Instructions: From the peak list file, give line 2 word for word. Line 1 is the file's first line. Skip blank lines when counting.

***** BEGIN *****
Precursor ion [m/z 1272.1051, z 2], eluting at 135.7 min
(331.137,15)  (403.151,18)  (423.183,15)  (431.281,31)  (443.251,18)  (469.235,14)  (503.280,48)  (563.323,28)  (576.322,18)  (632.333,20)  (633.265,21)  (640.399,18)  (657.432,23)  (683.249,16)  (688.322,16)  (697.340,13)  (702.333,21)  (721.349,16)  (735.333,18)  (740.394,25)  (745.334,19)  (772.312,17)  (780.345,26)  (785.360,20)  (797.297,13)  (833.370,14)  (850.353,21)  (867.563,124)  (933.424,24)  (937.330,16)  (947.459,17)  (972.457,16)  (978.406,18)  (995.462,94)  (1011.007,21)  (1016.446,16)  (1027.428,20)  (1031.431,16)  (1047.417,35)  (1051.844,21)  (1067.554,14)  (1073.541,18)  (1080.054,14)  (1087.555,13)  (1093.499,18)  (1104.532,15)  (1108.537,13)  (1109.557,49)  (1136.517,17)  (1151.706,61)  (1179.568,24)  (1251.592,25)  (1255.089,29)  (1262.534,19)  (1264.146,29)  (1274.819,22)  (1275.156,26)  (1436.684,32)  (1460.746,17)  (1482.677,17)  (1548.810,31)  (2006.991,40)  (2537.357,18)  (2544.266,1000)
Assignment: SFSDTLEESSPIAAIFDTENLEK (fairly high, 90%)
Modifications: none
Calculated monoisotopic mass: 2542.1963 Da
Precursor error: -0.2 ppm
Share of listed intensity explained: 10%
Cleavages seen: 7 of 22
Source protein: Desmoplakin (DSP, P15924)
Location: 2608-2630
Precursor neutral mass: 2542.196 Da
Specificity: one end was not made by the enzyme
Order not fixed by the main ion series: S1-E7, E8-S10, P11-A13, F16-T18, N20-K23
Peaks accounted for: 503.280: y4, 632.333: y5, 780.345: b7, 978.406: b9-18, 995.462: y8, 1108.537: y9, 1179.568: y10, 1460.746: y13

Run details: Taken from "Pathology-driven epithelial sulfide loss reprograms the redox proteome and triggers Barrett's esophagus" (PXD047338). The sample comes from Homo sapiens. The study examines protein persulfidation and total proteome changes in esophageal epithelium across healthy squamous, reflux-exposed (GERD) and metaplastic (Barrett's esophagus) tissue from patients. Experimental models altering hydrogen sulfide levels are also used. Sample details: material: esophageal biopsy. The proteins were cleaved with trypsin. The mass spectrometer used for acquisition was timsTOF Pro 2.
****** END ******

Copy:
(331.137,15)  (403.151,18)  (423.183,15)  (431.281,31)  (443.251,18)  (469.235,14)  (503.280,48)  (563.323,28)  (576.322,18)  (632.333,20)  (633.265,21)  (640.399,18)  (657.432,23)  (683.249,16)  (688.322,16)  (697.340,13)  (702.333,21)  (721.349,16)  (735.333,18)  (740.394,25)  (745.334,19)  (772.312,17)  (780.345,26)  (785.360,20)  (797.297,13)  (833.370,14)  (850.353,21)  (867.563,124)  (933.424,24)  (937.330,16)  (947.459,17)  (972.457,16)  (978.406,18)  (995.462,94)  (1011.007,21)  (1016.446,16)  (1027.428,20)  (1031.431,16)  (1047.417,35)  (1051.844,21)  (1067.554,14)  (1073.541,18)  (1080.054,14)  (1087.555,13)  (1093.499,18)  (1104.532,15)  (1108.537,13)  (1109.557,49)  (1136.517,17)  (1151.706,61)  (1179.568,24)  (1251.592,25)  (1255.089,29)  (1262.534,19)  (1264.146,29)  (1274.819,22)  (1275.156,26)  (1436.684,32)  (1460.746,17)  (1482.677,17)  (1548.810,31)  (2006.991,40)  (2537.357,18)  (2544.266,1000)